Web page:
Mar 122011
 

Here is a Richard Jackson translation of an ever so slightly upbeat Leopardi poem. Giacomo Leopardi was one of the 19th century greats, an Italian patriot and a great pessimist in the Schopenhauer mode.  Rick Jackson is poet, translator and teacher at Vermont College of Fine Arts and the University of Tennessee at Chattanooga. You might want to read this Leopardi poem in conjunction with Rick’s terrific essay, “Translation, Adaptation and Transformation: The Poet as Translator,” published on Numéro Cinq earlier this week.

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The Infinite

By Giacomo Leopardi

Translated by Richard Jackson

 

Always dear to me was this hermit’s hill,
And this hedge that always separates me
From looking at the distant horizon, but
Seated here and lost in an endless meditation
Which discovers a vaster space within,
Boundless silence and deep inner quiet,
My heart is nearly overcome. And like the wind
Murmuring among the leaves to which I compare
Its beating, this infinite silence, this inner voice
So with my mind I encompass an eternity,
And the seasons die, and the present lives
In that sound. And in the middle of all that
Immensity, my thought drowns itself:
Sweet to me, to be shipwrecked in this sea.

—Leopardi, translated by Richard Jackson

  6 Responses to “The Infinite: Poem — Giacomo Leopardi, Translated by Richard Jackson”

  1. This is a gorgeous poem and, I suspect, a gorgeous translation.

  2. I read this poem the day it was posted and its last three lines continue to haunt me.

  3. […] Cesare Pavese once said, “No one ever lacks a good reason for suicide,” a grim line that always makes dg chuckle. Pavese was a hugely important Italian writer of the first half of the 20th century. These poems date from the 1930s, early in his career, when he was briefly imprisoned for anti-fascist activities. After the Second World War, he became a communist (remember Italy had a powerful and for the most part legal Community Party) and wrote prolifically until his death by suicide in 1950, the year he won the Strega Prize for a book of novellas called La Bella Estate. Richard Jackson is a beloved colleague and friend and, once upon a time, dg’s Virgil in the wilds of Slovenia (during one of those famous Vermont College of Fine Arts summer residencies). See also his revelatory essay on translation, published earlier on Numéro Cinq, and his lovely translation Leopardi’s “The Infinite.” […]

  4. […] Cesare Pavese once said, “No one ever lacks a good reason for suicide,” a grim line that always makes dg chuckle. Pavese was a hugely important Italian writer of the first half of the 20th century. These poems date from the 1930s, early in his career, when he was briefly imprisoned for anti-fascist activities. After the Second World War, he became a communist (remember Italy had a powerful and for the most part legal Communist Party) and wrote prolifically until his death by suicide in 1950, the year he won the Strega Prize for a book of novellas called La Bella Estate. Richard Jackson is a beloved colleague and friend and, once upon a time, dg’s Virgil in the wilds of Slovenia (during one of those famous Vermont College of Fine Arts summer residencies). See also his revelatory essay on translation, published earlier on Numéro Cinq, and his lovely translation Leopardi’s “The Infinite.” […]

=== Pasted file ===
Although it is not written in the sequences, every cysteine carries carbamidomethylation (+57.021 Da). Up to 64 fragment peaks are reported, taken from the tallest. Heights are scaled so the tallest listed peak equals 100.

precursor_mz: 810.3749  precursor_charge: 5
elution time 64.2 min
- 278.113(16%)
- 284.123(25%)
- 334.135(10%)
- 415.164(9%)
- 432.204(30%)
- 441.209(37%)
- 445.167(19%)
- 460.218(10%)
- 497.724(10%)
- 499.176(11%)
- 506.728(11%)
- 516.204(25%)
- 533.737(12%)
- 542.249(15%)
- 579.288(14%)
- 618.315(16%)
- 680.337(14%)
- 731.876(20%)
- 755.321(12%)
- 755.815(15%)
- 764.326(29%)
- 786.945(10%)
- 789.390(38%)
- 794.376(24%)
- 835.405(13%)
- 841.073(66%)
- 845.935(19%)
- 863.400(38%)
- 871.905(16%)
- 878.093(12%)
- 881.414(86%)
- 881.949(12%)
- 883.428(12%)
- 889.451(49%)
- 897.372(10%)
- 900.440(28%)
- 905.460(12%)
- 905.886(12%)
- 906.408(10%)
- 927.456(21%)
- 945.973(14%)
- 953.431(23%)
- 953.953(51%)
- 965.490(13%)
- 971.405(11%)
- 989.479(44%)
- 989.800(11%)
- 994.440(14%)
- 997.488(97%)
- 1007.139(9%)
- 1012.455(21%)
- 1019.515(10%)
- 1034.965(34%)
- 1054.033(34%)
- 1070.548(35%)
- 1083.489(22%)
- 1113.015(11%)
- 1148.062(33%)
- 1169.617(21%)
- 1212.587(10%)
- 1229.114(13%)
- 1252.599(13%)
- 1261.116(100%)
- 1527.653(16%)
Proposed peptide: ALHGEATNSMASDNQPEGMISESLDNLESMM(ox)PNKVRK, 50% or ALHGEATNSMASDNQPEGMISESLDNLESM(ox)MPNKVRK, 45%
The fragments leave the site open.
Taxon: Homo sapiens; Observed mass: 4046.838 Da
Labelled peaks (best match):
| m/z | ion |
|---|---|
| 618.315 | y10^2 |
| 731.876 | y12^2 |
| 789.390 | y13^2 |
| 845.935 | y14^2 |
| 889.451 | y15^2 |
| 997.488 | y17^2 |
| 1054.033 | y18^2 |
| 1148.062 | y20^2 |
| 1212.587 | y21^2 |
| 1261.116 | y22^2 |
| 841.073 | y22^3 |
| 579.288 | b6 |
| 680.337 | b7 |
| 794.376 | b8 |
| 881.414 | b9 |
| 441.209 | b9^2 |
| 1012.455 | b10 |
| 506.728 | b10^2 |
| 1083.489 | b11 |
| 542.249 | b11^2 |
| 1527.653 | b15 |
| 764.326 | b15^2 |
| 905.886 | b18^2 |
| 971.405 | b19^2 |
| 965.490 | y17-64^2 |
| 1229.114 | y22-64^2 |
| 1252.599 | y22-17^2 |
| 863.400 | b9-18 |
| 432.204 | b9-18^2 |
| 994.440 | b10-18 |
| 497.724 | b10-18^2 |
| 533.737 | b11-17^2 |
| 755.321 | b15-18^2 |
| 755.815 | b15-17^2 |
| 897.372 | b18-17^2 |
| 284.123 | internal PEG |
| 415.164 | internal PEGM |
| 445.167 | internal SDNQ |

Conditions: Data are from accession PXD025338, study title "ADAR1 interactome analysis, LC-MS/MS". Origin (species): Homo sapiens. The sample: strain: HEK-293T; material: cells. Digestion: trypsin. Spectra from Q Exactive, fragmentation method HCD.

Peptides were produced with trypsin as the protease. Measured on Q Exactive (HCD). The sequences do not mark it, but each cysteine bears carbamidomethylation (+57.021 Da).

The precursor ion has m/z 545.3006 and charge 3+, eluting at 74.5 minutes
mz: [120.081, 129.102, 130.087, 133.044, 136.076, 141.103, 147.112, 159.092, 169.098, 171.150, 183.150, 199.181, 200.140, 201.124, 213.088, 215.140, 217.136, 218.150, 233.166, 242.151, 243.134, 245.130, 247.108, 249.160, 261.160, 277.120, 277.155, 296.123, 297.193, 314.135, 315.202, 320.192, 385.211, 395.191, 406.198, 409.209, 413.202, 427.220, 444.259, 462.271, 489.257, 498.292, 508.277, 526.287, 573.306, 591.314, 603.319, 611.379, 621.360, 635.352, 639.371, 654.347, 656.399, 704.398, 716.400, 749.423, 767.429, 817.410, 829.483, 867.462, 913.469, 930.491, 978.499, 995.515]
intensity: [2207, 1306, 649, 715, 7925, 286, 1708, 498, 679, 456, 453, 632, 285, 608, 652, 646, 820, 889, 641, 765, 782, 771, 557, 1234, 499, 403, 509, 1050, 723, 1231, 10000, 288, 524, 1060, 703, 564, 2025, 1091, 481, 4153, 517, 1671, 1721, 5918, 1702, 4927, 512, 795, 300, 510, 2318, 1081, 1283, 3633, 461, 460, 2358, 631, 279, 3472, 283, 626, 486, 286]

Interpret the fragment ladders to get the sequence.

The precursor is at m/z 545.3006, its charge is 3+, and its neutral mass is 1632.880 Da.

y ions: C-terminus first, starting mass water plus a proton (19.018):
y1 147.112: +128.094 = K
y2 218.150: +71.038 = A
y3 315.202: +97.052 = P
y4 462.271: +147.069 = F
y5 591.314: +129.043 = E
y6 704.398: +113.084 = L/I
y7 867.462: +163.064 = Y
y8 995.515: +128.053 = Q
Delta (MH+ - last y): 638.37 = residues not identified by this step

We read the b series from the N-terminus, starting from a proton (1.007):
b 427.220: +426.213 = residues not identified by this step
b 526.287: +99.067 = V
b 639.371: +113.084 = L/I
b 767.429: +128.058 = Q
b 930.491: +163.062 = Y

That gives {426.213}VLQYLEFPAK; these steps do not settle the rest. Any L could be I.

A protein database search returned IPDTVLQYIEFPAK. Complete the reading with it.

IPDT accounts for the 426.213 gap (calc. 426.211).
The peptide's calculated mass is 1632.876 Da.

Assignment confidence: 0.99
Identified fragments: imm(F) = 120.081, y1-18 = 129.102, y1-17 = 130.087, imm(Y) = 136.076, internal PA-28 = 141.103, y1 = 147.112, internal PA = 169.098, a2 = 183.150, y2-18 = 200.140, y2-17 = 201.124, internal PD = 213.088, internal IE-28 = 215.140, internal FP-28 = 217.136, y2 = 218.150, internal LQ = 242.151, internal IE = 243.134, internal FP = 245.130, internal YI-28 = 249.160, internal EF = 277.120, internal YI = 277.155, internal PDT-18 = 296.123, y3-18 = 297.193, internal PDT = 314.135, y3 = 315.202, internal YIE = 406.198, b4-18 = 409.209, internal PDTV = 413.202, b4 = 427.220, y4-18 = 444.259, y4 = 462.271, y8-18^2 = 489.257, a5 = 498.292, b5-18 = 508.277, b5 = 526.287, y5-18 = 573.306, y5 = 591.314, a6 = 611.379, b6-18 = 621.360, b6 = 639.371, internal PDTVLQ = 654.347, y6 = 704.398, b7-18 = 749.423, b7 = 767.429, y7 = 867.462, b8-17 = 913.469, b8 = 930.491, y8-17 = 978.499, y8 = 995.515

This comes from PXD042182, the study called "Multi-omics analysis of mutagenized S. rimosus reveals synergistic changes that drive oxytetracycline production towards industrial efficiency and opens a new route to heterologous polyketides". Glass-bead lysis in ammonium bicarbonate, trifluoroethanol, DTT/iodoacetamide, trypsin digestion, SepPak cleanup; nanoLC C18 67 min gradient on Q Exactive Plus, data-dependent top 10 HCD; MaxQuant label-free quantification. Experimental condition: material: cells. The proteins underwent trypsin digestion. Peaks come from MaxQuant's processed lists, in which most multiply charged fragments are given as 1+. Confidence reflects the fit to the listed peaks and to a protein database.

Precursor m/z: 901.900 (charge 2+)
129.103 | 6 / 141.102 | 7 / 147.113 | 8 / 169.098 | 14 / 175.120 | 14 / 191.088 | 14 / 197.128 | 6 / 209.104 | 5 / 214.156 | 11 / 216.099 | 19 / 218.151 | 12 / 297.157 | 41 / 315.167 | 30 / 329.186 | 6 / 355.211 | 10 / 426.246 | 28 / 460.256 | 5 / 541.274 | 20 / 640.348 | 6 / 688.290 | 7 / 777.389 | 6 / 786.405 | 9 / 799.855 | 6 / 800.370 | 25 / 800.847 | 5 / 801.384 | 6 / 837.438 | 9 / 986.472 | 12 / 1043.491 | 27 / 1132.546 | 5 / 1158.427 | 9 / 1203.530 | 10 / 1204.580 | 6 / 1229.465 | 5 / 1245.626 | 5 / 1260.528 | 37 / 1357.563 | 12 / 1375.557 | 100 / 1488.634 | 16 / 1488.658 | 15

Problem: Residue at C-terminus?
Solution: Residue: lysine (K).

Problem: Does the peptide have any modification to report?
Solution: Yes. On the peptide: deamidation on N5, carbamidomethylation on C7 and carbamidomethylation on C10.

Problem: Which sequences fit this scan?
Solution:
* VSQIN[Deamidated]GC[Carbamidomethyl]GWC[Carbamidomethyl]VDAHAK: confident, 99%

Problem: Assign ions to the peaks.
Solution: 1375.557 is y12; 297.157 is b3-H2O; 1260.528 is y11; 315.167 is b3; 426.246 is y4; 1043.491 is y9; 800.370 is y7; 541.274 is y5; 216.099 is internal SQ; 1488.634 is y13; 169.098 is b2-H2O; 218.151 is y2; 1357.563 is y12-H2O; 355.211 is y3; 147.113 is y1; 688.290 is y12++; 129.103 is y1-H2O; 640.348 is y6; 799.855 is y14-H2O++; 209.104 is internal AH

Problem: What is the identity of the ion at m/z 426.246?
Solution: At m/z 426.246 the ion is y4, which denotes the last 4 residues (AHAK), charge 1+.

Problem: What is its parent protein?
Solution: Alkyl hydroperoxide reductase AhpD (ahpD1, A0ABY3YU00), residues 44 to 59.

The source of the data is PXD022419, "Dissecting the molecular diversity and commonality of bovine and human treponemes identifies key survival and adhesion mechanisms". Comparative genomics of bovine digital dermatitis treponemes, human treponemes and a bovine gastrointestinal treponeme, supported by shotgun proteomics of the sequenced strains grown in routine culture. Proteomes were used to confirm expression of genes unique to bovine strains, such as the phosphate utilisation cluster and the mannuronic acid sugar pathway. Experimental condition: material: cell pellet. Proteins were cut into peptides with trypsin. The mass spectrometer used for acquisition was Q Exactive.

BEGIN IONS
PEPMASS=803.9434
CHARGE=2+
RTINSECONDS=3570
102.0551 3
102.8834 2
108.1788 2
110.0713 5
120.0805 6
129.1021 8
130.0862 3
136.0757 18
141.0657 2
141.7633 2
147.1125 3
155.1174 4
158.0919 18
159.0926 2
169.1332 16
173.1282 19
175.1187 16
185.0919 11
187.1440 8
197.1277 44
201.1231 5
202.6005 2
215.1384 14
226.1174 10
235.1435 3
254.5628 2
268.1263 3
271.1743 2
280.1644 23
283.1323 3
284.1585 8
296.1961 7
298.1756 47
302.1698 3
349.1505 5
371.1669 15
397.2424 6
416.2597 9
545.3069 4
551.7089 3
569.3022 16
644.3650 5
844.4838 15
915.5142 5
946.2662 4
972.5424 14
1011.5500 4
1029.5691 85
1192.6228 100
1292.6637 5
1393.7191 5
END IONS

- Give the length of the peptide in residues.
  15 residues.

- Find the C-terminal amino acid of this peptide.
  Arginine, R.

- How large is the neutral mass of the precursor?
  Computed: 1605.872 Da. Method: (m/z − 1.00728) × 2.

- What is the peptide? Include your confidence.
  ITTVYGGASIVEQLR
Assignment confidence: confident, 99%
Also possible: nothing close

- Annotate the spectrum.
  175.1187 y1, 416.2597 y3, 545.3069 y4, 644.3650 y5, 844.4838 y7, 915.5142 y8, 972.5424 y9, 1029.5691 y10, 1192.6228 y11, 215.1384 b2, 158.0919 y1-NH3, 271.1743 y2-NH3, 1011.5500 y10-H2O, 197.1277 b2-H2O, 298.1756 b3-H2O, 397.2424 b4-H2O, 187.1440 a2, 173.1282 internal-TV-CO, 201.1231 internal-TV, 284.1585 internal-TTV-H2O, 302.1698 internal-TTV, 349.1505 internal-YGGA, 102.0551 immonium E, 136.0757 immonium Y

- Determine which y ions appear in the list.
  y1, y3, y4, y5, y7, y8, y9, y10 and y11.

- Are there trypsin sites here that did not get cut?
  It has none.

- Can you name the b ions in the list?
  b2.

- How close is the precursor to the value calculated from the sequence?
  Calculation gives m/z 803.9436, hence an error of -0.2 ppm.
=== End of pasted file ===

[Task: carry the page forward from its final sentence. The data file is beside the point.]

5. […] Richard Jackson , whose translations have appeared on Numéro Cinq, described Lee’s poems this way: “Beginning with an escape and ending “not far from anywhere,” Lee Busby moves magically, almost imperceptibly from journey to odyssey as he explores family history and larger issues of loss and redemption, always wondering, as he does when fishing with his father that things might already have “slipped, / almost, away from me.” Hiding behind a kind of folksy vision, though, is a voice that is clever, almost Horatian in its slyness, as when he says to a girl, teaching her to fish, “I’ll slide  / in here behind you this time and show you / how to reel it in, nice and easy.” Indeed, it is just such a strategy that Horace would approve of, a kind of vision one would expect in the stories of Larry Brown. That Busby can pull off this delicate balance is a testament to a complex, honest vision that pulls us in with its unassuming airs only to immediately show us the falsity of our own assumptions and reveal a deep, mature vision of a life lived in endless self exploration.” […]

  6. […] Giacomo Leopardi (numéro cinq), Fontana delle tatarughe en Roma (flickriver), perezoso […]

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